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CSJ Victory

Students win asylum case for Nigerian man

Students in the Immigrants’ Rights / International Human Rights Clinic won an important victory in immigration court. Benjamin Hooper ’12 and Rafael Lamberti ’12, under the supervision of Professor Margaret Martin, successfully represented a detained asylum applicant, earning him the right to make his home in the United States.

Their client is a Nigerian man who fled his country after the deaths of his partner and mother, and who stood to suffer further persecution because of his sexual orientation. He was taken into custody by Immigration and Customs Enforcement when he arrived at JFK Airport, and had been detained for more than four months by the time of his hearing. The students successfully argued that their client had suffered past persecution on account of his sexual orientation. In issuing her ruling, the immigration judge also found that he faced an independent fear of future persecution in Nigeria, based on the testimony and the students' fact research.

Hooper, Lamberti and Professor Martin first met their client in mid-February, 2012 at Delaney Hall, a detention center in Newark where undocumented immigrants await deportation hearings. Martin, Hooper and Lamberti decided to take the case despite the many challenges inherent in representing a client in detention, and this one in particular: numerous trips back and forth to the holding facility, long waits to be admitted, no computer access when inside, and the inability to use their client to help gather facts. However, they devoted hundreds of hours to gathering facts—often telephoning witnesses in Nigeria— and researching legal theories that ultimately paid off. They were able to find a Yoruba interpreter who was willing to travel to Delaney Hall with them to help their client tell his story. And they also located a psychologist with expertise in LGBT persecution who was also willing to go to Delaney to meet with their client. In addition, the students managed to speak with the only person in Nigeria that their client was able to contact from Delaney Hall, and – after navigating the complicated world of international express mail options – convinced him to write a statement corroborating their client’s persecution.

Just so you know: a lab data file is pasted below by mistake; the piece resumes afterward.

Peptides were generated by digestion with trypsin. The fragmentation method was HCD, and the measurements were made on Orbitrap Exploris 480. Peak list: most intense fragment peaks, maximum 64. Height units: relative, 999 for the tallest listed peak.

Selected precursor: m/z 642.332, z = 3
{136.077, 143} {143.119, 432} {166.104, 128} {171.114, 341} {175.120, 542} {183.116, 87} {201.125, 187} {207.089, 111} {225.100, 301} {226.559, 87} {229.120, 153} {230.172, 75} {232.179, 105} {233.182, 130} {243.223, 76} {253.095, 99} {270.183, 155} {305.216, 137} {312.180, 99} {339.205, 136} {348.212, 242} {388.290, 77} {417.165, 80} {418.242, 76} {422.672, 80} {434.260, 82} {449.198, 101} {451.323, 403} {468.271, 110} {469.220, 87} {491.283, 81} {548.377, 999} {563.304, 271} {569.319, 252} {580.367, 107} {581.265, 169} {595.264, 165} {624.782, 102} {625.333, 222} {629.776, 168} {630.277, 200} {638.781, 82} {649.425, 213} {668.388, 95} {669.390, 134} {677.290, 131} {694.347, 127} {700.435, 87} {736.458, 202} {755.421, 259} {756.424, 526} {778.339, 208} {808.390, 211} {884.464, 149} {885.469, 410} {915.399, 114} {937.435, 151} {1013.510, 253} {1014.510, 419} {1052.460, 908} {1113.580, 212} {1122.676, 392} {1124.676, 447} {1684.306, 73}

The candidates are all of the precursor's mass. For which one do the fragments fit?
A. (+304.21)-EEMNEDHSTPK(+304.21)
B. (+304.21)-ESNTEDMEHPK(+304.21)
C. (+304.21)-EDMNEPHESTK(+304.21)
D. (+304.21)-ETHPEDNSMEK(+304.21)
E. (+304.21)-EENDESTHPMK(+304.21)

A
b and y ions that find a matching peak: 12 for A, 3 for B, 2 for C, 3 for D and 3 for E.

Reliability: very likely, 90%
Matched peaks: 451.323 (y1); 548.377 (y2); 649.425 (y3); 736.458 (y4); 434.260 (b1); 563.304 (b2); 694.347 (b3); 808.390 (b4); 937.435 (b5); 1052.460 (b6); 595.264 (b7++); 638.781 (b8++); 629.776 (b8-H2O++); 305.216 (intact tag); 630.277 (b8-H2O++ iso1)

A central challenge the students faced within the case was that, because the client had not disclosed his sexual identity in Nigeria for fear of his own safety, there were very few witnesses who could attest to his sexual orientation; nonetheless, the judge found his testimony to be sufficiently credible together with the statement from his friend in Nigeria and the psychological report.

After the hearing, Benjamin Hooper expressed relief that he would “finally be able to get my life back,” but also reflected that the case was “one of the most important things I’ve ever done.” Rafael Lamberti agreed, noting, “we probably saved a life today.”

The client was released from Delaney Hall the next day. With the help of the students and Professor Martin, he was taken to an organization that will house him and assist him in beginning his new life.